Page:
Coronavirus lockdown: What to do if you are on holiday in Spain

Fiona Govan
Fiona Govan - [email protected] • 21 Mar, 2020 Updated Sat 21 Mar 2020 08:45 CEST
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What does Spain's lockdown mean for holidaymakers or visitors trying to return to their home country?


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The UK’s Foreign Office (FCO) has updated its Travel Advice to warn against all but essential travel to Spain, following the restrictions put in place by the Spanish government in response to the outbreak of coronavirus (Covid-19).

But what about all those currently on holiday in Spain and trying to return to their home countries?

UPDATE: Message from British Ambassador to Spain, Hugh Elliott on Thursday March 19th:


When the Spanish government introduced its state of emergency on Saturday, March 14th, it imposed tight restrictions on movement, allowing only very specific reasons to leave the house such as going to the store or pharmacy to buy essential supplies, going to work or travelling home. 

Everyone in Spain has been told to stay inside their homes and there will be checkpoints manned by all branches of Spain's security forces to enforce the orders. 

Members of the public who disobey confinement rules could faces fines starting at €100 for minor infractions or up to a year in prison should they “resist or seriously disobey the authorities or officers when they are carrying out their functions.”

But what about those confined to hotels? Will they be able to get to the airport and fly home?

Here’s what we know so far, but it is a fast changing situation so the best advice is to check regularly with FCO updates (If you are British) or your nation’s foreign office or embassy pages.

Also check on updates published by official sources such as the regional government where you are currently staying.

And of course keep in close contact with your hotel or accommodation provider, your airline/ferry company or holiday group.

Can I leave the hotel?

You should stay in your room and follow the advice given by your hotel as it is likely that  they will have reduced services and may be planning on closing shortly.

All restaurants and bars are closed, so too are beaches and parks so there really isn't anywhere to go unless you need to go out to buy food or supplies from the pharmacies.

Restaurants are still allowed to offer take-away and delivery options so ask at your hotel reception on how to use them.  

Can I catch my flight home?

Some airlines including Jet2 AND Easyjet have already announced cutting services from Spain but have also pledged to help travellers get home to their return countries.


They should be informing travellers of the next step but keep an eye for alerts on your airline’s website.

How will I get to the airport?

If you have a hire car, you should be allowed to drive it the airport because that falls under the “returning to your habitual residence” exception outline in the state of emergency decree announced on Saturday.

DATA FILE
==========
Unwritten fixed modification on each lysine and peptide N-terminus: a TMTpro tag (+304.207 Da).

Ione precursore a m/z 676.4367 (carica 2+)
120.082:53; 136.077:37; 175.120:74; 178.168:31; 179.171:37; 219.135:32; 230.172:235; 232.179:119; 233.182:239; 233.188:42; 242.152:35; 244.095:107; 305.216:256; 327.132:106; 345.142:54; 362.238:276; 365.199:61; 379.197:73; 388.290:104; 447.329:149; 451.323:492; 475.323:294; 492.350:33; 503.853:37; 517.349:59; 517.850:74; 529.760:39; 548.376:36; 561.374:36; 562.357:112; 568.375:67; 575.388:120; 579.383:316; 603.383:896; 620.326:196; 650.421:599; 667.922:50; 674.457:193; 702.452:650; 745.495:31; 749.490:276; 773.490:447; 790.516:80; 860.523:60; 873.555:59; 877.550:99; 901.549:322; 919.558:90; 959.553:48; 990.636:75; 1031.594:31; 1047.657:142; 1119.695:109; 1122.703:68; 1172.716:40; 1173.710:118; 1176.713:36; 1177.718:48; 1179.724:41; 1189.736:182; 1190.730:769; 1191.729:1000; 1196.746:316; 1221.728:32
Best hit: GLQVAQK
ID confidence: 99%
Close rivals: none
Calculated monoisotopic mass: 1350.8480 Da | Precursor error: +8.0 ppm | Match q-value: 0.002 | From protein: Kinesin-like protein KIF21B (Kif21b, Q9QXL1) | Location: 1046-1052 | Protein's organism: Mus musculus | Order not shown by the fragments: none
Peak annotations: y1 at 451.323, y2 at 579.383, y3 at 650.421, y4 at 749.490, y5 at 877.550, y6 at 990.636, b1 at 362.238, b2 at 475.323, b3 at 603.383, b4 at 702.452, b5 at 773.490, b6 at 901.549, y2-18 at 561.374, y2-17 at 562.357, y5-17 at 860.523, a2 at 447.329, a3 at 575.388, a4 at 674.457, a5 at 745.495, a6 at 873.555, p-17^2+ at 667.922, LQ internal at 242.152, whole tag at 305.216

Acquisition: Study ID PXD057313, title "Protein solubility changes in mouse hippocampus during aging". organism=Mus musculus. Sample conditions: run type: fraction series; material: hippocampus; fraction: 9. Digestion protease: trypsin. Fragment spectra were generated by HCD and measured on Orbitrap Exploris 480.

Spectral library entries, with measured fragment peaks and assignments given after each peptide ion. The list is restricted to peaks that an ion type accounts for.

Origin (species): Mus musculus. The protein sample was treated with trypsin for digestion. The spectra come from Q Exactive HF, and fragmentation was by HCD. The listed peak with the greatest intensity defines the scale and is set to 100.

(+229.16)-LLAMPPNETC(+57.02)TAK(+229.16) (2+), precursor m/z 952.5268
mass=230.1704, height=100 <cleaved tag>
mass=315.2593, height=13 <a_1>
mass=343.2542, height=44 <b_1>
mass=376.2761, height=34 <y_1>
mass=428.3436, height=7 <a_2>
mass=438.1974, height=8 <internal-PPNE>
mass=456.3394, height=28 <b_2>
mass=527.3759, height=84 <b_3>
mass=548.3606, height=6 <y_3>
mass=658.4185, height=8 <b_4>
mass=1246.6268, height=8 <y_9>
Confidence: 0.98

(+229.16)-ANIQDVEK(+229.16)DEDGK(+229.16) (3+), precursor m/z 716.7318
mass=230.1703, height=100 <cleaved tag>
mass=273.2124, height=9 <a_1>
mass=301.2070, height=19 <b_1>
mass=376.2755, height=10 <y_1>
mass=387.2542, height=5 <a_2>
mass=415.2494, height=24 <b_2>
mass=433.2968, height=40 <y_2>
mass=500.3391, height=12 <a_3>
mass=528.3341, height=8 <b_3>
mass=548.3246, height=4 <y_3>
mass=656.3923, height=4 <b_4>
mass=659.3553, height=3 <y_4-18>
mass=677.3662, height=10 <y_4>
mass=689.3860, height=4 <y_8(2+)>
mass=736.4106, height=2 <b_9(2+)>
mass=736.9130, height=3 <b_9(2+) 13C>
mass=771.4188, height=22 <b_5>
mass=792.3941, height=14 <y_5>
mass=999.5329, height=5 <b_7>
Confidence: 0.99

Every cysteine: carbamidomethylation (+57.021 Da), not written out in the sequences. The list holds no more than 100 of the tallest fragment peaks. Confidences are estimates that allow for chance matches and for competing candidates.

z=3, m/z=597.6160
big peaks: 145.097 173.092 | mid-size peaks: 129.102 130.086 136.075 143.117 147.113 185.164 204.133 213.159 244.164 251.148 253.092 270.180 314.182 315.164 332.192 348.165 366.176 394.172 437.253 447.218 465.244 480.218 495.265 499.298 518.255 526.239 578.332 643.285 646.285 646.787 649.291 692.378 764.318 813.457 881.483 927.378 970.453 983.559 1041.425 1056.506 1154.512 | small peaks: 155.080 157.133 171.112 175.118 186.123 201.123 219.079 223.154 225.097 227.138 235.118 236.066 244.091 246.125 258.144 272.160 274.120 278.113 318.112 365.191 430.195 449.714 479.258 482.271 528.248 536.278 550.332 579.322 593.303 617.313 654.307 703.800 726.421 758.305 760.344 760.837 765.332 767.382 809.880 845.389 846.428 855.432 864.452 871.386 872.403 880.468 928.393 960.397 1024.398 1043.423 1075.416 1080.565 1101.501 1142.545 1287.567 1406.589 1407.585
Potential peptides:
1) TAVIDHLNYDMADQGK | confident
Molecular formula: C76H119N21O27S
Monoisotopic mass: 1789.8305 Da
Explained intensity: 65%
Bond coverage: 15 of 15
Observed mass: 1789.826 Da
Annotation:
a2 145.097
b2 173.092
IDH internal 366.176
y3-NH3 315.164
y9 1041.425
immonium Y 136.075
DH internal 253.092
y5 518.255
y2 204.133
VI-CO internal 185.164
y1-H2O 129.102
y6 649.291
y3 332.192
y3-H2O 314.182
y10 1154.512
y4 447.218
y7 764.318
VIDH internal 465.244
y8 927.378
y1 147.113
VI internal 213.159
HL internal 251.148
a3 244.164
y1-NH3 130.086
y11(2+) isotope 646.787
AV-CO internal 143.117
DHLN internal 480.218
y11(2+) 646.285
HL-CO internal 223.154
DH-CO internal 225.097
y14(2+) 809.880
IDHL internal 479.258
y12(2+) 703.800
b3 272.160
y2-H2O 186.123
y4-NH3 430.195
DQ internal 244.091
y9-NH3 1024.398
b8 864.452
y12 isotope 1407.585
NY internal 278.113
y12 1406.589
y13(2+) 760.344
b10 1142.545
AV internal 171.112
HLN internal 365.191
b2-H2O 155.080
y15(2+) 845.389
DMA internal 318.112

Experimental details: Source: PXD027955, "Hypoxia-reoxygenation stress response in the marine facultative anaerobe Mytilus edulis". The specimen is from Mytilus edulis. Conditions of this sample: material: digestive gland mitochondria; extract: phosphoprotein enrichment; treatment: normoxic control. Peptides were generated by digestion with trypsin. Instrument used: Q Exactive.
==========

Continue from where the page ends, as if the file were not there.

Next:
Public transport is also still functioning although with a reduced service so check when and if trains/buses are running and allow yourself plenty of time to get to the airport.

Several readers have got in touch to ask whether they will be allowed to drive other people to the airport, such as house guests or friends and relatives who are due to return to the UK.

This hasn’t been specifically answered by authorities but they have said that only those with valid reason can take to the roads and have ruled out people taking passengers even if the passengers and not the driver themselves have a valid reason (for example, you cannot take your partner to work).

So, until we get further clarification, don’t risk it.

However, taxis and other VTC services such as Uber and Cabify are still allowed to operate, although you must inform them if you have symptoms of the virus.

I’m booked on a ferry from Santander/Bilbao to the UK. Will it still be running and will I be allowed to drive there?

The Pont-Aven ferry was travelling to Santander from Plymouth. Photo: Brittany Ferries.

Again, being on the road to return to your habitual residence is one of the reasons allowed to leave your house. And the fuel stations will be operating but check with your ferry company that the boat is still scheduled to leave and that there are no restrictions.

Obey the rules!

Remember, everyone in Spain, regardless of whether you are a resident or visitor must conform to the lockdown and not leave their house unless it for a valid reason, which you can read more about HERE.


British Ambassador to Spain, Hugh Elliott, recorded a video message for UK nationals explaining the implications of the state of emergency for both residents and tourists. He also thanked the Spanish authorities saying: “A big thank you to the Spanish authorities, in particular the healthcare professionals, for all the great work they are doing to help keep everyone in Spain – of all nationalities – safe, in circumstances that are very challenging indeed.”

READ ALSO:  Spain's number of coronavirus deaths and infected cases soar in 24 hours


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Fiona Govan 2020/03/21 08:45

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